Online ISSN 2286-0266
Print ISSN 1223-0685
Copyright © 2021
Œconomica by SOREC
 
Vlad EPURESCU
Academia de Studii Economice din Bucureşti
As evidence shows, in the early stages of the pandemic, medical services were overwhelmed by the large number of COVID-19 cases that far exceeded both initial predictions and logistic capacity. To decelerate and contain the spread of the virus, the European Union, like all other great economic powers, attempted to provide a symmetrical response. Thus, curfew measures were imposed in order to restrict mobility and isolate the population from the COVID-19 hotspots. These measures could be associated to widespread contagion effects in the economy, a deterioration of the public finances and a distortion of many supply chains, some of them critical for the EU. The main aim of this paper is to provide a more objective and comprehensive picture of how the European Union economic landscape has been affected by the coronavirus pandemic. In this regard, the author analyses, using some of the most relevant databases, the manner in which the COVID-19 pandemic has influenced, at a macroeconomic level, the dynamics of production, public spending, private investment, consumption and intra- and extra-EU trade. Further, the second aim was to analyse the directions proposed by the European Union for the post-pandemic economic recovery. Finally, the author underlines the need to focus more on the security of supply for essential materials in dealing with future crisis, as the climate change. The research is mainly phenomenological in nature and, with the help of the positivist dimension, the author captured the most representative and useful correlations and causal relationships resulting from the analytical approach used in this paper.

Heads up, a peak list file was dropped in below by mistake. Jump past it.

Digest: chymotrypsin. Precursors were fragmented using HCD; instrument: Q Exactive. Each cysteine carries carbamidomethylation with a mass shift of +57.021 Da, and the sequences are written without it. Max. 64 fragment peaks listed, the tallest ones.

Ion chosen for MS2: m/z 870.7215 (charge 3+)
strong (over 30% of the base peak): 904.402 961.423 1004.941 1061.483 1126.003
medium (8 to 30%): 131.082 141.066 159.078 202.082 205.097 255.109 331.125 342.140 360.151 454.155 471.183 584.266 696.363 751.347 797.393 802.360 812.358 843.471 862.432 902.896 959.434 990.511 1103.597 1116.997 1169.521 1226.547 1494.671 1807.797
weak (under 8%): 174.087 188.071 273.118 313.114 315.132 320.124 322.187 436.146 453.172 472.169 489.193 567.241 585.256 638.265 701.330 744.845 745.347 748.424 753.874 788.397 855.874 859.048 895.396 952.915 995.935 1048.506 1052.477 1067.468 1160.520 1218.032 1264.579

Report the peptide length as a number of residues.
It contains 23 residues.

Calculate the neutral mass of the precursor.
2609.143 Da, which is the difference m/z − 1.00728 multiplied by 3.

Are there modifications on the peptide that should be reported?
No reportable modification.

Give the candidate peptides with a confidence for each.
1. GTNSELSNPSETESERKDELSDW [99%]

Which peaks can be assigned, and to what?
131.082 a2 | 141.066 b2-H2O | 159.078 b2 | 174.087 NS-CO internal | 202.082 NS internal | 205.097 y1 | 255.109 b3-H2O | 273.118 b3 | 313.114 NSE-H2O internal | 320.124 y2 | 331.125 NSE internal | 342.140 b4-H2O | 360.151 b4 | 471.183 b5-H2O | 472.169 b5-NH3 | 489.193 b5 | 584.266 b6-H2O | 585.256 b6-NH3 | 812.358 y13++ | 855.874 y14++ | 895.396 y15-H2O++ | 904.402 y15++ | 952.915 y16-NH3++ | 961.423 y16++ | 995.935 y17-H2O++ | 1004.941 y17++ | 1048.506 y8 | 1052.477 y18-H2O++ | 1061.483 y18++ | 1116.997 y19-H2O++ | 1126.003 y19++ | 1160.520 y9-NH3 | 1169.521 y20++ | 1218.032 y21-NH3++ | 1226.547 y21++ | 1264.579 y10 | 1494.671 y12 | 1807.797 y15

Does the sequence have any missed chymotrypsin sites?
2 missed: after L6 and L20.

ŒCONOMICA no. 1/2021
Keywords: COVID-19, pandemic, macroeconomic disequilibrium, The Recovery and Resilience Facility, supply chains, Green Deal, climate change
JEL: F00, F40, F45
The Disruptive Effects of COVID-19 Pandemic on the Dynamics of EU Macroeconomic Indicators and on Essential Supply Chains